(SDEROT, Israel) – Last year, Roni Benami-Tarnovski celebrated her 11th birthday in a bomb shelter.
“In the evening we had to escape to another kibbutz. I was really scared,” she said, retelling the story in the bomb-safe room of a children’s center at the Mefalsim kibbutz, a community a few minutes down the road from her home in Sderot.
For children like Roni growing up on this volatile political fault line, air raid sirens, bomb shelters, and missile attacks define normal life.
Since 2001, thousands of missiles, referred to by Sderot residents as Qassam, have been fired from Gaza into southern Israel. Because of its proximity to the border, Sderot is a prime target for these attacks.
Roni can imitate the sound of the Qassam alarm: a recorded woman’s voice amplified over a loudspeaker repeating the Hebrew words “tzeva adom” They literally translate as “red color,” but Roni knows what they really mean: she has 15 seconds to get to a bomb shelter before the Qassam strikes.
In Sderot, which claims the title of the most heavily fortified city in the world, every bus station is a bomb shelter. On one playground, two giant painted caterpillars double as play structures and child-friendly refuges. Roni boasted that her school is in the Guinness Book of World Records as the first protective educational institution in the world.
For Sderot children like Roni who are under the age of 13, their whole lives have been spent under attack. For some, their earliest memories involve Qassams.
“Seven years ago I was in kindergarten,” said Imri, 12, who spoke through a translator, Roni’s mother, Anat Benami-Tarnovski. “I was in the car and my father went inside to drop my sister off at another kindergarten. When he came back, 20 meters from the car was a missile.”
According to NATAL, the Israel Center for Victims of Terror and War, between 75 and 94 percent of children in Sderot have been diagnosed with PTSD symptoms.
But as Sivan Hanuyakev of the Sderot Media Center, a non-profit committed to raising awareness about conditions in the city, pointed out, the trauma is not yet post.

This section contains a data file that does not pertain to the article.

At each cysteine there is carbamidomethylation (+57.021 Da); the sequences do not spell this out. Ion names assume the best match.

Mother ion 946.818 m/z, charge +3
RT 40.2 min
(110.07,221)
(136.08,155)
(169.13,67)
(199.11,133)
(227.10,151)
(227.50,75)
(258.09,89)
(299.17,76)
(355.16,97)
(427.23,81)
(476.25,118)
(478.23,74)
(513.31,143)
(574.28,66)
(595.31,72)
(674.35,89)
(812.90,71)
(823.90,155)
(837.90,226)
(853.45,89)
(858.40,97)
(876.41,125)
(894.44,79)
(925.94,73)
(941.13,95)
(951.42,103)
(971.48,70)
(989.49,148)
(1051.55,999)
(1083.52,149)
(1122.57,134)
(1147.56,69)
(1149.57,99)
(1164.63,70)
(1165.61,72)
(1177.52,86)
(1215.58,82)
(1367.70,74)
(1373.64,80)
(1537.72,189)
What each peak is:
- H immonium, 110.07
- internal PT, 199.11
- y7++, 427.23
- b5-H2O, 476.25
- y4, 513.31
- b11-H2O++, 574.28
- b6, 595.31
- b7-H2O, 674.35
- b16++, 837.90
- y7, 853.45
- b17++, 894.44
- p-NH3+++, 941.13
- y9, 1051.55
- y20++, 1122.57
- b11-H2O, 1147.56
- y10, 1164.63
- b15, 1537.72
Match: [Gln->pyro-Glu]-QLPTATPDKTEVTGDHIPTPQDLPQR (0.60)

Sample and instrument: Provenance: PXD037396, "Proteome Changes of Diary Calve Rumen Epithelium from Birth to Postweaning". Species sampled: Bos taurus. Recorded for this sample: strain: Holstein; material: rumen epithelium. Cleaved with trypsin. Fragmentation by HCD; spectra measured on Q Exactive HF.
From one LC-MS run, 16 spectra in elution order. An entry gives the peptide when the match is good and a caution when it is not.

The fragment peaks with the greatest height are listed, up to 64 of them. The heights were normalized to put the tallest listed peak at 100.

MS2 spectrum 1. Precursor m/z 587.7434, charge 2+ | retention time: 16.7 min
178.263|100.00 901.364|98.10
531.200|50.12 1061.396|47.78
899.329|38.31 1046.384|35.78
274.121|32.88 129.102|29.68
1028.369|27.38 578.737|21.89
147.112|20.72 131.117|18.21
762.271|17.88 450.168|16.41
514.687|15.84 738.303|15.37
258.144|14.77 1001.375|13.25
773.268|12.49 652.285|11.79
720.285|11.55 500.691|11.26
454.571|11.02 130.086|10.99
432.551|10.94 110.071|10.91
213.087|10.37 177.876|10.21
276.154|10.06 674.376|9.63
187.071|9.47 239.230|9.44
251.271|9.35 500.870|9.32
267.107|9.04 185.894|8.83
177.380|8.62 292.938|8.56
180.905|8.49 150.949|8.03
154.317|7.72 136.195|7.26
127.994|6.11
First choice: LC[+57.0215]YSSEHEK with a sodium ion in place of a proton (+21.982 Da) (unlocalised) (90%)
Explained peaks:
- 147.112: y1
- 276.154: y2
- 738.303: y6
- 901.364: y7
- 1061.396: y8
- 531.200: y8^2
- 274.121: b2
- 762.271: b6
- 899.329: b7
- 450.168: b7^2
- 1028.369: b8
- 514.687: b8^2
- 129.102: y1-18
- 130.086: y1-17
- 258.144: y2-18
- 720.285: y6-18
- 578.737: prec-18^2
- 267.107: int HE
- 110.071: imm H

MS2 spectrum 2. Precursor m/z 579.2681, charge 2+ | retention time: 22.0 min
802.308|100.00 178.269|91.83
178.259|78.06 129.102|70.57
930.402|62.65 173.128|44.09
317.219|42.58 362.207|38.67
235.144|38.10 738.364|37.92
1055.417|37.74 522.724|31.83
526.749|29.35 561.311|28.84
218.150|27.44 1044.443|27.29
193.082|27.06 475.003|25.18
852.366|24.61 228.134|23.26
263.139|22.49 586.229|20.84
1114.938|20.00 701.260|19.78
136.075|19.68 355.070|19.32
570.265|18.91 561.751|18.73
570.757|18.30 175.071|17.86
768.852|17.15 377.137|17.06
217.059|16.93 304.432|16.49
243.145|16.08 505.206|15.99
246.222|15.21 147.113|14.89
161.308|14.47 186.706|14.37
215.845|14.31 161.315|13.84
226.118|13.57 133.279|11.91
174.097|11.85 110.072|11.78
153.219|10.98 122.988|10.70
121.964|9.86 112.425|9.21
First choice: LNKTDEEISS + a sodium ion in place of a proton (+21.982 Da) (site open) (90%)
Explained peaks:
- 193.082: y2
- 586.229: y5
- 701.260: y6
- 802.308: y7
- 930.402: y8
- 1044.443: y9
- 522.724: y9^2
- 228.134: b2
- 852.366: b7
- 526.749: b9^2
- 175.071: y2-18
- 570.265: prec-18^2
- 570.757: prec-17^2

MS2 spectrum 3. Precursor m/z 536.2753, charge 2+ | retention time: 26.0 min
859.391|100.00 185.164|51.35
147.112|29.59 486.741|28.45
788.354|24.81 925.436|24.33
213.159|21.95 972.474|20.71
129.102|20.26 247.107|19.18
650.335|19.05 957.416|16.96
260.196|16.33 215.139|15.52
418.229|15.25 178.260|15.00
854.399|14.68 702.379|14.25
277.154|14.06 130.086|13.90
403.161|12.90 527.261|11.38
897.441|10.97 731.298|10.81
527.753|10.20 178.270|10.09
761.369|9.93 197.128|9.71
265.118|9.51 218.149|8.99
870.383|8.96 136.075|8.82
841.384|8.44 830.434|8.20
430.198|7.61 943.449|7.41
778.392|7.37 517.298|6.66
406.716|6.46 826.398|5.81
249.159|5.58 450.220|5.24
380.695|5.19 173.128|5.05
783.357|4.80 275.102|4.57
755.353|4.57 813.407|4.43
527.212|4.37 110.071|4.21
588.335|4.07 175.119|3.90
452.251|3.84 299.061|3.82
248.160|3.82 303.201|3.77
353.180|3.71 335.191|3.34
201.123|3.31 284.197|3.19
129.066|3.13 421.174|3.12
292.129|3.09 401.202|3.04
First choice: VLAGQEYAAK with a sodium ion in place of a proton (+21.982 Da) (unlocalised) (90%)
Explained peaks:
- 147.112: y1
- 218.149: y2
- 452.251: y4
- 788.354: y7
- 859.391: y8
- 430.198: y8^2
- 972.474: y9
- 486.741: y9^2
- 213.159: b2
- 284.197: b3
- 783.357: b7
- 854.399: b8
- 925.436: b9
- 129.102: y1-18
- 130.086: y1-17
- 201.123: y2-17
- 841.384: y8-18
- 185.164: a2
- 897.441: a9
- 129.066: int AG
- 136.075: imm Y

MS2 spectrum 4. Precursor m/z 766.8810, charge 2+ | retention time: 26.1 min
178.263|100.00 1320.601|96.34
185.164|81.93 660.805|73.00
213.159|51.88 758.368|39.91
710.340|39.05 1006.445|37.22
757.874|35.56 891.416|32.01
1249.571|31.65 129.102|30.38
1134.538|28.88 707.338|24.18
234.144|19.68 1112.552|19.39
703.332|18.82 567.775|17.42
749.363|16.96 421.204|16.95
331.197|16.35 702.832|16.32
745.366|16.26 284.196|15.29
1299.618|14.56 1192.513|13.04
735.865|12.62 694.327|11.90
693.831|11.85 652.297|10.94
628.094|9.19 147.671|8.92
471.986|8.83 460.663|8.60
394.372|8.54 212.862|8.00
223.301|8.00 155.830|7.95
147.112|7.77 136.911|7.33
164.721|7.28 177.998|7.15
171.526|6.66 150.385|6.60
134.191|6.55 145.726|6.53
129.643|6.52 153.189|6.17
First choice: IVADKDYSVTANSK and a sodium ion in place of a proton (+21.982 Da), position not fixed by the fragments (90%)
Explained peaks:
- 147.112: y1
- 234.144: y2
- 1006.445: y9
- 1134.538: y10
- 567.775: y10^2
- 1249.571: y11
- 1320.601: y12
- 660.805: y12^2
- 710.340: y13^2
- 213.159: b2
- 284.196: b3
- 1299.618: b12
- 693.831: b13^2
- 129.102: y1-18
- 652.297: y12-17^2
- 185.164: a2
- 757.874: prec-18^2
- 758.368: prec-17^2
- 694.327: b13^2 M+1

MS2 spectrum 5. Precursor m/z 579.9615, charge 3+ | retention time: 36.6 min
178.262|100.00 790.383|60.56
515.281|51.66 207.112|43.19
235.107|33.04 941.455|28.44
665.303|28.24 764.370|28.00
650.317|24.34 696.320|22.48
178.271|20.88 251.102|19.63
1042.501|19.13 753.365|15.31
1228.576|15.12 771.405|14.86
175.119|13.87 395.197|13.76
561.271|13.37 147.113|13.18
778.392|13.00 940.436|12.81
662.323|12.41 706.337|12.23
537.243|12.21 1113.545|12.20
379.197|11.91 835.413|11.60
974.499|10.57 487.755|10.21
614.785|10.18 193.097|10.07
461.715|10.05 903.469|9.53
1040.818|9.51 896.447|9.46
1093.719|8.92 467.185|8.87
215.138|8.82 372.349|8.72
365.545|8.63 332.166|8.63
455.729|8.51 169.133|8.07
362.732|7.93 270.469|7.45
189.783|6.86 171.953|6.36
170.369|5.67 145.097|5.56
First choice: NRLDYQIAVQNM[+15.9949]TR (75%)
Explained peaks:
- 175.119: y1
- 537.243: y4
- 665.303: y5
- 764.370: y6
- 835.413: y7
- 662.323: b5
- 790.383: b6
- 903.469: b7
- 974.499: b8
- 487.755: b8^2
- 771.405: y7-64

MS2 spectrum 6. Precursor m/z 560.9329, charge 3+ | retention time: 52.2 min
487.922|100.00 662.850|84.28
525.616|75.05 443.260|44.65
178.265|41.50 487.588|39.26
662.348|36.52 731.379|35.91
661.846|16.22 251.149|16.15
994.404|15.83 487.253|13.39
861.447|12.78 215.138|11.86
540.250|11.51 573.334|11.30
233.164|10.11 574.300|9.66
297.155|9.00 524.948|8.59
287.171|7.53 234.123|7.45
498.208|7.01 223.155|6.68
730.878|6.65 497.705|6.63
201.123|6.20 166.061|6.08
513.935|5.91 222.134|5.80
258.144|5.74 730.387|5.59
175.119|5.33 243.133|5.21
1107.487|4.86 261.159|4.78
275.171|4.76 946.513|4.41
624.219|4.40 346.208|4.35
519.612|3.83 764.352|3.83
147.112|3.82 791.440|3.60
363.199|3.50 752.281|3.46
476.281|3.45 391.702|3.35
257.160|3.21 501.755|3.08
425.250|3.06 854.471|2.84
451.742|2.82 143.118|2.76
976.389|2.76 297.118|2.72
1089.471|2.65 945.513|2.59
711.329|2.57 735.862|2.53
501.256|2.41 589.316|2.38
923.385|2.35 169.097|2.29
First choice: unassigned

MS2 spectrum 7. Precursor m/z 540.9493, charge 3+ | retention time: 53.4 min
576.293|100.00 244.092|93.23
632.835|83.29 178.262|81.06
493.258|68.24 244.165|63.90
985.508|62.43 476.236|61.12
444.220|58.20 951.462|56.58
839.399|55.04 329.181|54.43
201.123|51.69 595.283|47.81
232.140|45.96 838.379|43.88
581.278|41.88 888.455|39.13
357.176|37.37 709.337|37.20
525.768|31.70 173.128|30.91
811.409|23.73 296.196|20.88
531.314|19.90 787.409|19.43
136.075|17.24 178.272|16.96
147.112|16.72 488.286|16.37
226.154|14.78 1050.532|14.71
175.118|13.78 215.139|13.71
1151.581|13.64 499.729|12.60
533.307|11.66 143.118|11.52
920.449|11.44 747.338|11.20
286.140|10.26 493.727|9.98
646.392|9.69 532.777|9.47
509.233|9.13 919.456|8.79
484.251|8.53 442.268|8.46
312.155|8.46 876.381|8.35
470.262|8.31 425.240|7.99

“Here it is an endless situation,” she said. “It’s ongoing trauma.”
Sderot children, however, are not the only ones affected by the constant threat of missile attacks. Across the border in Gaza, a study by the Canadian-Palestinian support network revealed that 61 percent of Palestinian children, who compose more than half of the population, also suffer from PTSD.
While attacks on Gaza by the IDF are not as frequent as they are in Sderot, they come in more concentrated and destructive doses. For example, in Operation Pillar of Defense, an eight-day attack on Palestinian militants in Gaza by the IDF in November 2012, 133 Palestinians, 53 of those civilians, were killed.
In comparison, Hanuyakev said, in the past twelve years Sderot has suffered 16 casualties and the Negev region 60.
“The Gaza people are suffering more than me,” she said. “There are no bomb shelters, no alarms, no defense.”
For Roni and her friends, tzeva ado and its effects are a way of life. And when asked whether they want to leave Sderot or not, the five children interviewed all had the same answer: No.
“Growing up, I really want to stay here,” said Roni. “I love this place.”
David Levi, age 12, agreed, although for more ideological reasons. “I will never leave this place because I know that if one person leaves, another will leave, and then no one would be left. If we leave, it’ll be like they’ve won,” he said, translated from Hebrew by Anat Benami-Tarnovski. “Everything that starts has an end. I hope, I believe, that sometime it will finish, and it’ll be nice to live here then.”
The kids in Sderot want to stay in their home and live a normal life in peace, and as their conversations, pictures, and letters reveal, some want this for fellow kids across the border in Gaza too.
Noam Uerad of the Sderot Media Center showed off a book of collected crayon-drawn pictures by the kids of Sderot, flipping through pages of red rockets puncturing house roofs as well as hands clasping in peace below Palestinian and Israeli flags side by side. On one page is a handwritten letter from an unnamed Sderot child to those across the border that Uerad translated from Hebrew.
“For the dear kids of Gaza: I understand how you feel. Also in Sderot, Qassams are falling. I know you think we’re monsters, but we are suffering also,” she read. “I hope that Israel will be in peace. God forbid that there won’t be a war anymore, but if there will be, please be protected.”